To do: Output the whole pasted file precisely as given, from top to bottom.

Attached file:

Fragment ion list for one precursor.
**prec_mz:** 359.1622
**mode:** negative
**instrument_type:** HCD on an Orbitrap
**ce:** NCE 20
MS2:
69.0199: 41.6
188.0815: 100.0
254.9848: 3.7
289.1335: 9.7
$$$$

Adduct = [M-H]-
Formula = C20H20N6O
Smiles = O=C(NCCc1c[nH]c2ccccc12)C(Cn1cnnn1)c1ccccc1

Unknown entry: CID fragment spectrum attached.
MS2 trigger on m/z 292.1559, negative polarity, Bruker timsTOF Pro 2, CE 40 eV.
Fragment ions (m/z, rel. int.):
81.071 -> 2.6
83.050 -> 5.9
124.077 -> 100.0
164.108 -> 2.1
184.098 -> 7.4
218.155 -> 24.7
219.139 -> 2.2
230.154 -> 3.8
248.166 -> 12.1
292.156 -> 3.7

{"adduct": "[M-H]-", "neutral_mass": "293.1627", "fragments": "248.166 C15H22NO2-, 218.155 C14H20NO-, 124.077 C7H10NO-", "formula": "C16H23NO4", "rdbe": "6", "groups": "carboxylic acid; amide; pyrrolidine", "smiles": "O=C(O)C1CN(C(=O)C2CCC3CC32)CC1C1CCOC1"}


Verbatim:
Fragment ion list for one precursor.
**prec_mz:** 359.1622
**mode:** negative
**instrument_type:** HCD on an Orbitrap
**ce:** NCE 20
MS2:
69.0199: 41.6
188.0815: 100.0
254.9848: 3.7
289.1335: 9.7
$$$$

Adduct = [M-H]-
Formula = C20H20N6O
Smiles = O=C(NCCc1c[nH]c2ccccc12)C(Cn1cnnn1)c1ccccc1

Unknown entry: CID fragment spectrum attached.
MS2 trigger on m/z 292.1559, negative polarity, Bruker timsTOF Pro 2, CE 40 eV.
Fragment ions (m/z, rel. int.):
81.071 -> 2.6
83.050 -> 5.9
124.077 -> 100.0
164.108 -> 2.1
184.098 -> 7.4
218.155 -> 24.7
219.139 -> 2.2
230.154 -> 3.8
248.166 -> 12.1
292.156 -> 3.7

{"adduct": "[M-H]-", "neutral_mass": "293.1627", "fragments": "248.166 C15H22NO2-, 218.155 C14H20NO-, 124.077 C7H10NO-", "formula": "C16H23NO4", "rdbe": "6", "groups": "carboxylic acid; amide; pyrrolidine", "smiles": "O=C(O)C1CN(C(=O)C2CCC3CC32)CC1C1CCOC1"}